Jorge Moll is Changing the Way Neurologists Think

Jorge Moll is a highly-intelligent, hard-working Neurologist and is the President-director and leading member of the governing board of the D’Or Institue for Research and Education.


Jorge Moll was born in Rio de Janeiro, Brazil. Ever since his childhood, Moll had a strong passion for medicine which ultimately became the driving force of motivation for him.


Moll attended Federal University of Rio de Janeiro from 1989-1997 where he studied Neurology and ultimately earned his master’s degree. After that, he went to The University of Sao Paulo where he earned his Doctor of Philosophy in Experimental Physiopathology.


Jorge Moll developed a strong sense of wanting to positively affect society. Therefore, he founded the Cognitive and Behavioral Neuroscience Unit. The Cognitive and Behavioral Neuroscience Unit that he developed served as a place which helped people experiencing neuropsychiatric disorders. Ever since then, Moll has been highly motivated to help and give back to society!


Nature’s Scientific Reports have revealed such great things. Their report shows how advanced society is becoming via technology, personal intellect, and well-performed studies.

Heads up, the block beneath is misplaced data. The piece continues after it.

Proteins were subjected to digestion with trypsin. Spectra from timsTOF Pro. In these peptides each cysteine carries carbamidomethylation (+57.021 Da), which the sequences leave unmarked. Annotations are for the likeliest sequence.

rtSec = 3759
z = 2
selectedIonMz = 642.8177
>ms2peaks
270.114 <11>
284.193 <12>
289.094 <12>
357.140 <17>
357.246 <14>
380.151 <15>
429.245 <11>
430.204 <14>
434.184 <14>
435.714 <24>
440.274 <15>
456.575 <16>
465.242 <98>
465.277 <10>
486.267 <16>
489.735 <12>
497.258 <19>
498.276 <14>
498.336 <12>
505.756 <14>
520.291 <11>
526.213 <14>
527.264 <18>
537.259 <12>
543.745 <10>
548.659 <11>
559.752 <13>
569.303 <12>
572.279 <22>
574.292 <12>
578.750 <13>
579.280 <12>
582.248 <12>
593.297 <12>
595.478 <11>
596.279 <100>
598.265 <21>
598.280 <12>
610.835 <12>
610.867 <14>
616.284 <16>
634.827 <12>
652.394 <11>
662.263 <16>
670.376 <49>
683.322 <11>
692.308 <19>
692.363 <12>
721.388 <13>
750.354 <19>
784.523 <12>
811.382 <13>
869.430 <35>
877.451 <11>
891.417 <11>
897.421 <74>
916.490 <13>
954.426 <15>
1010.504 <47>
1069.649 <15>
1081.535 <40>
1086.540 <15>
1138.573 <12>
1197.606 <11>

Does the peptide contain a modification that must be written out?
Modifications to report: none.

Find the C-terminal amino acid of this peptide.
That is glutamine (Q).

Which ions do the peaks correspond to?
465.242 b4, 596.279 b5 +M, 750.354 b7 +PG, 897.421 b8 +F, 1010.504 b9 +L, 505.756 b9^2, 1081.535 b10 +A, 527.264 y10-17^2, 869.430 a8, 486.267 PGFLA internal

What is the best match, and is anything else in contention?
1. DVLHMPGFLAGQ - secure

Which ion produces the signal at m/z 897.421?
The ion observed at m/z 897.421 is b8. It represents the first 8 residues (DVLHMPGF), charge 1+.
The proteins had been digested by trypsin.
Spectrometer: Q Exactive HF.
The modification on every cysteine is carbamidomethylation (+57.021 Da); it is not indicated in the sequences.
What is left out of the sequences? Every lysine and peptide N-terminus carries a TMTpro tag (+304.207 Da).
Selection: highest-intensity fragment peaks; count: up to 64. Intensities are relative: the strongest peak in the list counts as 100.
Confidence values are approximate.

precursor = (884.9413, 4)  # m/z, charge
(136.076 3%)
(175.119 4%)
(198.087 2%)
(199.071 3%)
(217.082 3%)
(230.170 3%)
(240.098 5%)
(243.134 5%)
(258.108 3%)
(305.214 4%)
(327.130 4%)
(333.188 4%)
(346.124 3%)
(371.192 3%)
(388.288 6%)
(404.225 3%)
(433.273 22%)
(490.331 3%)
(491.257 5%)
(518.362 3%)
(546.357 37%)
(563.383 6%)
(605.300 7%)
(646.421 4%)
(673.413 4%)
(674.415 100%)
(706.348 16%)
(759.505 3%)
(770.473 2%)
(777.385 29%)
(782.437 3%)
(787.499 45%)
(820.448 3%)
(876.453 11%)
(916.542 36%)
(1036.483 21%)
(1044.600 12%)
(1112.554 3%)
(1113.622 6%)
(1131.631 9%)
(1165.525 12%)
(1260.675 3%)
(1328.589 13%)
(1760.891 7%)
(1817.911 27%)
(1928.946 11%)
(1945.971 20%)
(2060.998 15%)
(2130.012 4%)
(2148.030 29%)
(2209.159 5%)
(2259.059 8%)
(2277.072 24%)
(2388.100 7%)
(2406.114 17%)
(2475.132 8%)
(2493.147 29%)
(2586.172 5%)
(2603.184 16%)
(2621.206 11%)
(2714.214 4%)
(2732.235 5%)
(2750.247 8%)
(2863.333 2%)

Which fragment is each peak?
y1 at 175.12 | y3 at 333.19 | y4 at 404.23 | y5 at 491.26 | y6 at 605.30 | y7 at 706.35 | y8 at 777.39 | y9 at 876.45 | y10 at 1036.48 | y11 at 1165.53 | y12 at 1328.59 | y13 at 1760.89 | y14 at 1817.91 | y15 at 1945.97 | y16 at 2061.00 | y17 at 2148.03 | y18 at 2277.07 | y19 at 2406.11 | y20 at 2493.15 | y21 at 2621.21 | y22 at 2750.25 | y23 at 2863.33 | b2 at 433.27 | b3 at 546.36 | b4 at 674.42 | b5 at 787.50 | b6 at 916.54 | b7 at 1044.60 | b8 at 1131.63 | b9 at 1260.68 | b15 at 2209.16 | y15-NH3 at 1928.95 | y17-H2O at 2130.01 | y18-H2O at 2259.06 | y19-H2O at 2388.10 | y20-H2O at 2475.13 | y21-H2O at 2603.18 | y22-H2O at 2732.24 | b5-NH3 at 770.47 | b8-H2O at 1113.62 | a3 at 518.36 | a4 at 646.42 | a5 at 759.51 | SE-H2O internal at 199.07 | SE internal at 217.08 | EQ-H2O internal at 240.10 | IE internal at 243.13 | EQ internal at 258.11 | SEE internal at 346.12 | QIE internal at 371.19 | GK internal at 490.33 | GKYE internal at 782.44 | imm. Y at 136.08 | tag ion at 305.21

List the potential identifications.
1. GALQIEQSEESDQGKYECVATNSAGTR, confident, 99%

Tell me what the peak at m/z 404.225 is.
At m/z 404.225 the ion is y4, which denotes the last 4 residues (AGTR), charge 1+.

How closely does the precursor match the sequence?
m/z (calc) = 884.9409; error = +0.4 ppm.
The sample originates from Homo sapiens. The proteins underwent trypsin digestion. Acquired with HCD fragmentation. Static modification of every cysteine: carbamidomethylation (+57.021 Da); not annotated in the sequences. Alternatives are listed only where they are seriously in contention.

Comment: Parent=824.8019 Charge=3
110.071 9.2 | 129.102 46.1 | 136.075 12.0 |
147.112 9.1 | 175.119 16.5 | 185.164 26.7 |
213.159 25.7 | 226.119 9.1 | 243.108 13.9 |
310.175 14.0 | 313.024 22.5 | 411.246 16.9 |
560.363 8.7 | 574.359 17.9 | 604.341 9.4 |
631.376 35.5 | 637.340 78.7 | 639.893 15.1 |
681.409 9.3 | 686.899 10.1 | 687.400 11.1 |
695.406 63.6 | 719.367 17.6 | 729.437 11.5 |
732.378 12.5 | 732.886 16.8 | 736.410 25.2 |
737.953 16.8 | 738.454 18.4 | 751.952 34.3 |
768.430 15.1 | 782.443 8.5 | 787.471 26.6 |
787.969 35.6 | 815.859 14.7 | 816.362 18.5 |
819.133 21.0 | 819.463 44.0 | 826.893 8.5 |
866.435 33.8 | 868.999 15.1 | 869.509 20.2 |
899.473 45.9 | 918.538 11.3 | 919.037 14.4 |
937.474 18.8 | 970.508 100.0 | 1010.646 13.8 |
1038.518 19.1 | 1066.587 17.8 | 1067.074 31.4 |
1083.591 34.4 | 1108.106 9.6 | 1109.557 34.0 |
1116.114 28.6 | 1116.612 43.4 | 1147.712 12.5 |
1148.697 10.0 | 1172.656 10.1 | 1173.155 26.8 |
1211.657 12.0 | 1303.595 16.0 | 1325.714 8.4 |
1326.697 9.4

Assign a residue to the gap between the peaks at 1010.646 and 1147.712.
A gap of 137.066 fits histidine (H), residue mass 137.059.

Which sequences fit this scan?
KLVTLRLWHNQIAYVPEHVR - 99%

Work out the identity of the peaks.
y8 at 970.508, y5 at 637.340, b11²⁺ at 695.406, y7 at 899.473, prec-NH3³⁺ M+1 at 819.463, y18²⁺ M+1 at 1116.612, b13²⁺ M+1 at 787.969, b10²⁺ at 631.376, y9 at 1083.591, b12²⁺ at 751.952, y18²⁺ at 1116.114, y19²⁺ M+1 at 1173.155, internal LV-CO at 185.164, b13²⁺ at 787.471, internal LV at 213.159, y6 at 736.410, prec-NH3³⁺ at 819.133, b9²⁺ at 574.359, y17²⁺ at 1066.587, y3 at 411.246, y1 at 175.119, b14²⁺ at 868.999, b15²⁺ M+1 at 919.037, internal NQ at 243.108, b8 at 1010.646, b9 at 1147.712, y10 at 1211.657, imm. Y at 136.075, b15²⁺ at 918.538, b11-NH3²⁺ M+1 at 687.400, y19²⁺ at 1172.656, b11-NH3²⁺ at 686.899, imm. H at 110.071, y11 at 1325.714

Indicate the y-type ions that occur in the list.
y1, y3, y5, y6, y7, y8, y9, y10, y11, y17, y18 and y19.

Based on the evidence, soccer fans hold strong-bonds in real-life settings. By saying this, they’re meaning that soccer fans mainly located in the cities of Brazil hold a deeper connection while attending soccer games than every other person. In order to retrieve evidence for the study, researchers obtained 27 soccer fans located in Brazil and asked them questions about whether they’d donate money to their teams’ fans, another teams fans, or not donate any money whatsoever. The reason for this type of study was to basically get an in-depth look at the neural mechanisms that create altruistic motivation. Furthermore, by asking the fans if they’d donate money it really opened up the answers to their real motivations.


Observations from the study easily provided researchers with the correct information. Studies showed that soccer fans gave their best efforts in benefiting unknown fans of their favorite soccer team, rather than people who weren’t fans of the same soccer team.


So, according to the doctors of this study, there is a strong need for knowing and having a general understanding of the neural mechanisms involving group behavior. With an understanding of that, they can develop a way of addressing anti-social behaviors and sports-related attitudes.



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